Intel and/or AMD need to hire these CPU designers away from whomever, if any of this hype is true...!Reply
I'm inclined to believe Apple that the M1 Ultra's GPU can achieve RTX 3090 performance if we had more data to compare it with. Apple claims they used "Industry standard benchmarks", but failed to mention which ones specifically.Reply
Looking at Notebookcheck's entry on the M1 Max, it certainly beats out the competition... in GFXBench. No 3DMark, no SPECviewperf, or anything else that may be considered "Industry standard." Plus I looked back on this a while ago and GFXBench is Metal for Apple in all of its tests, but only some of the tests have DirectX 12 or Vulkan, rendering the comparison even more moot.
Plus the whole "perf/watt" chart makes no sense to me if taken at face value. Why should I care about anything other than the performance at the part's maximum performance rating? If I wanted to consume less power, I'd look for a part specifically designed to consume less power.
Idc how good it is as long as it comes with a ridiculous premium, and mac os. Make these good power efficient cpus, pair them with NVIDIA laptop gpus and make a great gaming laptop with windows 10.Reply
jacob249358 said:Idc how good it is as long as it comes with a ridiculous premium, and mac os. Make these good power efficient cpus, pair them with NVIDIA laptop gpus and make a great gaming laptop with windows 10.
Are you that scared of macOS and other Unix/Linux based operating systems? These days the OS's are all basically the same with just a different GUI slapped on top from a feature point of view. Other than games, Windows really doesn't offer anything over any of the other operating systems. I haven't seen a productivity/developer tool made for Windows only in about a decade.
either Apple is greatly inflating its numbers and prowess, or the other specialized company (intel, nvidia, amd) with lot of experience and years of upgrading and investing in their chips are underperforming a lot or especially incompetent...I tend to believe that Apple sell clouds to their followers. from afar, they look huge...Reply
Kind of hard to say how good it is when they do not giving any information on how much power it uses.Reply
It's in the x-axis of this chart:thisisaname said:Kind of hard to say how good it is when they do not giving any information on how much power it uses.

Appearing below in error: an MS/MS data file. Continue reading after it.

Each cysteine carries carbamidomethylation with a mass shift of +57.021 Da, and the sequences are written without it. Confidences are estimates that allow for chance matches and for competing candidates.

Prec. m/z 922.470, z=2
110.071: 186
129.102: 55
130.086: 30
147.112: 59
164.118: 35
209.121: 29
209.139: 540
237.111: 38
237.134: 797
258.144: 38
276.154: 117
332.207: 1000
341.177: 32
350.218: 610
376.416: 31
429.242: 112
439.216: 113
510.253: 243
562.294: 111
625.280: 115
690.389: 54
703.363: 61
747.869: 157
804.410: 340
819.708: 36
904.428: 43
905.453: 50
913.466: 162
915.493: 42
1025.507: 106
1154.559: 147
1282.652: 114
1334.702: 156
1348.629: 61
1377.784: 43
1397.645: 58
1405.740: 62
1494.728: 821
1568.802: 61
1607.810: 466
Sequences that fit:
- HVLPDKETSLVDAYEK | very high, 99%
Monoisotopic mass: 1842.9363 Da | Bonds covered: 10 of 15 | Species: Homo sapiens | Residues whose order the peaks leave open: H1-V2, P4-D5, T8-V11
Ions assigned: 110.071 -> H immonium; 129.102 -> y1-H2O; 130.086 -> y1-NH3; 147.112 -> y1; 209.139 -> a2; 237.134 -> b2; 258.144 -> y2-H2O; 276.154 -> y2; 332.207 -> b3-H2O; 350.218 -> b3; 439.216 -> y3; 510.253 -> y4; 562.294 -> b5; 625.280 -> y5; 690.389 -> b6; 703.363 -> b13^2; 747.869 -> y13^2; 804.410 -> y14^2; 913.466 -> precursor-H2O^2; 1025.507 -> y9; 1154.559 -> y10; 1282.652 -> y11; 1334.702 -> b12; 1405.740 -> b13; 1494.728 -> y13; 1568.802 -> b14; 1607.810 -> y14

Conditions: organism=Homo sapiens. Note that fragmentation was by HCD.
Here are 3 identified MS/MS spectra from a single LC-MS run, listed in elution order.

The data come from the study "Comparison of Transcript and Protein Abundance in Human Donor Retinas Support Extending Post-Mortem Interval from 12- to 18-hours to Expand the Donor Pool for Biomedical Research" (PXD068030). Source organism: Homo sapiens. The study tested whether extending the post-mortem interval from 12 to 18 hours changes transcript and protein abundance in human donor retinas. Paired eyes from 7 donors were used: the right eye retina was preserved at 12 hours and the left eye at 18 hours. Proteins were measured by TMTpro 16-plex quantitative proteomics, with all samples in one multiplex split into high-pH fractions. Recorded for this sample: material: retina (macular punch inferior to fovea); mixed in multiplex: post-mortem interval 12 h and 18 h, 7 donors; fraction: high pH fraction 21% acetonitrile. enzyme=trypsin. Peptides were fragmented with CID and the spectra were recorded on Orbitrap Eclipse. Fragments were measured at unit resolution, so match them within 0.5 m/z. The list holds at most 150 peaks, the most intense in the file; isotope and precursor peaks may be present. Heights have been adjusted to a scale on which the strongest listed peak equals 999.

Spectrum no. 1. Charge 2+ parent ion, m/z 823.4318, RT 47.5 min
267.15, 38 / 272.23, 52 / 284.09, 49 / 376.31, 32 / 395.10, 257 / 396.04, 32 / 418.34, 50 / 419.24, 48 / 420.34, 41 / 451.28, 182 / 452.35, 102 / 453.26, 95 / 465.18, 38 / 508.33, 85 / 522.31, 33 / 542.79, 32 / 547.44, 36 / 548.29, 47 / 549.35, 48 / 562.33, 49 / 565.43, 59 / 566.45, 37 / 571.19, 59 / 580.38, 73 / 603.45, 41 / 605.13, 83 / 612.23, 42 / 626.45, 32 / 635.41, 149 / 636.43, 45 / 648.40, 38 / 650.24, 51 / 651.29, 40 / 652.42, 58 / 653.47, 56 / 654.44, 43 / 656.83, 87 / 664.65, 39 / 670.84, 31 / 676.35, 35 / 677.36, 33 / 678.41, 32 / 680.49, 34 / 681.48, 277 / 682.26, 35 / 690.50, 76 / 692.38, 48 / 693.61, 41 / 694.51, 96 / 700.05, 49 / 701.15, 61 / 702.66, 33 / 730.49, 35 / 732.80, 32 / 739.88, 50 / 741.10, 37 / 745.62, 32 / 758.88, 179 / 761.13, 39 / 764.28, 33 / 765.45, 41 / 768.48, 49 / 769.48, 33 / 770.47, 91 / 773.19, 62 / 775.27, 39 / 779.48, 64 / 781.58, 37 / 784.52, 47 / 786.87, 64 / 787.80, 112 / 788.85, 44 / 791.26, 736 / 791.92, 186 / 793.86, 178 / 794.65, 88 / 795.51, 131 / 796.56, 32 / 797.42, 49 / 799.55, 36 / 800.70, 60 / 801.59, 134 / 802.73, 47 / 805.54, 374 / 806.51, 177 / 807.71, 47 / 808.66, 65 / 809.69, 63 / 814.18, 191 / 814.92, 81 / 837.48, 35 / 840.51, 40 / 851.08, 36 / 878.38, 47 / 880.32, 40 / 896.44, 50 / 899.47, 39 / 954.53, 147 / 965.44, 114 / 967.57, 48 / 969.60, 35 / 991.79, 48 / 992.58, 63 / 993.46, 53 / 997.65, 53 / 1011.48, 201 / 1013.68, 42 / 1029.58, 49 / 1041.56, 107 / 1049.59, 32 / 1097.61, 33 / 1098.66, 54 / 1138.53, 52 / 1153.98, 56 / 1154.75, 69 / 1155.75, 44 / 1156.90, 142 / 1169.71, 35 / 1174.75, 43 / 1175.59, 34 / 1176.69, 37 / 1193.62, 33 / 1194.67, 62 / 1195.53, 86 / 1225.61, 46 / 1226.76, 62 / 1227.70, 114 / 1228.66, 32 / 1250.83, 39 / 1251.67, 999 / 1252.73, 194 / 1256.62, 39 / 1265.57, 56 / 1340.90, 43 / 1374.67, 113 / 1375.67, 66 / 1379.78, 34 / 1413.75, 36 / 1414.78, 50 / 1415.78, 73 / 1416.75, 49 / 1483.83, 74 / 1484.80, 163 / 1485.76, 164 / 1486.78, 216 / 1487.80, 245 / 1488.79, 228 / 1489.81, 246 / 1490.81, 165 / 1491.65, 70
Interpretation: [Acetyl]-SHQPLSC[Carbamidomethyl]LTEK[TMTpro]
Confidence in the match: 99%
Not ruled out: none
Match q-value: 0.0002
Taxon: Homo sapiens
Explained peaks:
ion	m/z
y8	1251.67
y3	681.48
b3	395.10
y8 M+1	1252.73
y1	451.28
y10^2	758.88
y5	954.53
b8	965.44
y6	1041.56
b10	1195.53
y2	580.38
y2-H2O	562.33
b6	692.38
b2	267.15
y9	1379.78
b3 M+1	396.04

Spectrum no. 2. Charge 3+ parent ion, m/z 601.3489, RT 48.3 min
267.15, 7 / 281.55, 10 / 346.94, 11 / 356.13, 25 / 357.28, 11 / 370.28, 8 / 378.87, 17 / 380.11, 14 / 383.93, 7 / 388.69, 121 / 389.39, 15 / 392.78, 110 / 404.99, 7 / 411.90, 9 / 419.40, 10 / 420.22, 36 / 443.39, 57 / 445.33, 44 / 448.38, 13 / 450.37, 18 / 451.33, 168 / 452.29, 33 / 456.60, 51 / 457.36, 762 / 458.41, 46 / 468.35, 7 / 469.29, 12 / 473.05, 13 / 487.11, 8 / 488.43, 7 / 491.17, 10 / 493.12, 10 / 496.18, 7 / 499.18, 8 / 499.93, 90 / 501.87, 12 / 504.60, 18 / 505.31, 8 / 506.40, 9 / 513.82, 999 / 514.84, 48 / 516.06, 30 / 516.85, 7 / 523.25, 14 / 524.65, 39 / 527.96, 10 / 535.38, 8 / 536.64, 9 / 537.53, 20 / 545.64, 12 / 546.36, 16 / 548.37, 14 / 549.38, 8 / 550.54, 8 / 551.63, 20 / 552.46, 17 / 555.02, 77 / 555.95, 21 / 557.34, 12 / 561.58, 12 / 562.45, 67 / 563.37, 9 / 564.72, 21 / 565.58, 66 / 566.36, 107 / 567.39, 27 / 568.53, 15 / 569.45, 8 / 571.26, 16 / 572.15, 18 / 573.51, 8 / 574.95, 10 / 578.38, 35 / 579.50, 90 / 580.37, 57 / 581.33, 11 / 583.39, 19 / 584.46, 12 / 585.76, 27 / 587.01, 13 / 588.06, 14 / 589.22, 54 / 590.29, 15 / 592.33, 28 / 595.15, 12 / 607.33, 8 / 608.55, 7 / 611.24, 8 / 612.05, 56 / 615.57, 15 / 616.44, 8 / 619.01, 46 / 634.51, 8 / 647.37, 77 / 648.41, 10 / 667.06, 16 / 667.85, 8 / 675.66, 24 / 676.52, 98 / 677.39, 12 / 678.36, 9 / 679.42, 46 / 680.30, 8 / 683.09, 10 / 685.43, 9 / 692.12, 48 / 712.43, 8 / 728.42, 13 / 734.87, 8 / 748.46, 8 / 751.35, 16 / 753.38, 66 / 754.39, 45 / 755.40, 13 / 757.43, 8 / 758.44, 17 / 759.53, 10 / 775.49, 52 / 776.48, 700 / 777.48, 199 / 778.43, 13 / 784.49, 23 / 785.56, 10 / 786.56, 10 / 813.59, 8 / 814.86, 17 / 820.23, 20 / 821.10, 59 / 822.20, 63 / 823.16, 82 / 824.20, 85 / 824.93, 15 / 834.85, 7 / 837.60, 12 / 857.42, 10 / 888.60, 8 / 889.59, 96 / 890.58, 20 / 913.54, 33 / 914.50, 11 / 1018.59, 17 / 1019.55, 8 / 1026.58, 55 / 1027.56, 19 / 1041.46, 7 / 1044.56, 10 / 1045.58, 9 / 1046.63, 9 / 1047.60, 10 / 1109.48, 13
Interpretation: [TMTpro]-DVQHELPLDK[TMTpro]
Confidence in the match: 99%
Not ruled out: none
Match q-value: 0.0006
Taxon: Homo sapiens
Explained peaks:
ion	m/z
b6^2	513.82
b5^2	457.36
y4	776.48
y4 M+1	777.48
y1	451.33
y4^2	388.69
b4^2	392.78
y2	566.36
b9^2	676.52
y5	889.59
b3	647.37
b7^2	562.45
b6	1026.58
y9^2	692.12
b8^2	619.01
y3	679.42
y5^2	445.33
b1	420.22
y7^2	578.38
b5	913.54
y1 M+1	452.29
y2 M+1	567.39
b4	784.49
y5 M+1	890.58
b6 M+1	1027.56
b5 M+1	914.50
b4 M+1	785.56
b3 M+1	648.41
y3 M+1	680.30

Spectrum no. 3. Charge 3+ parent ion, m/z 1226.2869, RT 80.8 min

I would argue on the Linux side, it depends. For one thing, I really don't like most Linux based OS's default app management and distribution system. I tried installing a specific version of Python and it took me like 6-7 steps to get it to a point where I could finally type in "python" in the command line and get going. On Windows? Download installer, install, done.JamesJones44 said:Are you that scared of macOS and other Unix/Linux based operating systems? These days the OS's are all basically the same with just a different GUI slapped on top from a feature point of view. Other than games, Windows really doesn't offer anything over any of the other operating systems. I haven't seen a productivity/developer tool made for Windows only in about a decade.
But if you strip it down to the kernel level stuff, then yeah, I'd agree that for the most part, Windows and UNIX have enough similarities that arguing anything is purely academic.
Even Intel would be ashamed by the amount of nonsense in those slides.Reply
"Our integrated graphics are faster than a 3090 while drawing 100 watts!"
"Oh wow! What are they faster at?"
"You know... things. <_< "
No doubt they could be faster at certain workloads that utilize specific baked-in hardware features, like if their chip has hardware support for encoding a particular video format, while another does not have the same level of support for it, and must utilize general-purpose hardware to perform the task. But I really doubt we're going to see overall graphics performance anywhere remotely close to 3090 in that chip.